Lancaster is one of the oldest inland cities in the United States. It is 71 miles west of Philadelphia and is snuggled along the north and west by the mighty Susquehanna River. German immigrants, known as Pennsylvania Dutch, were the first to settle in the area in 1709. At that time it was known as “Hickory Town”. The Honorable James Hamilton laid it out in building lots and out lots, and on May 10, 1729, it became the county seat. John Wright, a prominent citizen, gave it the name “Lancaster” after Lancaster, England where he formerly lived. The city is known as the “Red Rose City” due to its link to the one in England. Lancaster became a borough in 1742.
Lancaster was one of seventeen original townships in Lancaster County. It was the smallest of the townships with its boundaries defined by the Conestoga River, Manor Township, the Little Conestoga Creek, (East) Hempfield Township, and Manheim Township. A two-mile square was later cut out of the northern part of Lancaster Township to create the county seat and Lancaster City. Early settlers started moving to the area in 1717 following the “new surveys.” With the establishment of the county seat came an influx of merchants, physicians, and lawyers and the Township’s population grew to approximately 200 people. The development of the Township was strongly influenced by the growth of Lancaster City.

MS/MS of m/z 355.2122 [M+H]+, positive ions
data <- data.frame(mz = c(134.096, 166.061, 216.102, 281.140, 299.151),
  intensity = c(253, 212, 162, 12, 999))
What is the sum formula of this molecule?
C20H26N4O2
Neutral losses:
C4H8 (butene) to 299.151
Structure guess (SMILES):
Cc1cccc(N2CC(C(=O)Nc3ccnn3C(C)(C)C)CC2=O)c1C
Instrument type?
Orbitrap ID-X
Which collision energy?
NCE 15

Between 1730 and 1742 the major tracts of land were almost all laid out in residential lots, each with their own street patterns. In 1744, Lancaster served as the meeting place of the treaty-making sessions among the Six Nations of Indians and the colonies of Pennsylvania, Maryland, and Virginia. Visitors to the area were greatly impressed by the sophistication of this town in the wilderness. By 1760 Lancaster had become a borough of major importance in colonial America, economically, politically, and socially. A large number of skilled artisans and mechanics moved to the area, who, coupled with established industries and experienced merchants, thrust Lancaster into the role of making and supplying goods for the French and Indian Wars, the Revolutionary War, and the subsequent westward expansion.
The area that became Lancaster County was part of William Penn’s 1681 charter. John Kennerly received the first recorded deed from Penn in 1691. Although Matthias Kreider was said to have been in the area as early as 1691, there is no evidence that any Europeans settled in Lancaster County before 1710. The oldest surviving dwelling of European settlers in the county is that of Mennonite Bishop Hans Herr, built in 1719.
Sarah Dyer, my 5th Great Grandmother, was born in Lancaster, Pennsylvania on June 1, 1716. She is the only proven child of John Dyer (1687-1761) and Hannah Green (1701-1780). She married George Hayes (1714-1747) on June 1, 1730, when she was 14 years old and George was 16. They had 6 children, 4 sons, and 2 daughters. I descend from two of their children, Thomas (1740-1829) and Molly (1742-1829). The family moved to Virginia sometime before 1742. Her husband died in 1747, leaving Sarah to raise the children, ranging in age between 3 and 13 years old, by herself. She passed away on June 1, 1800, at the age of 84.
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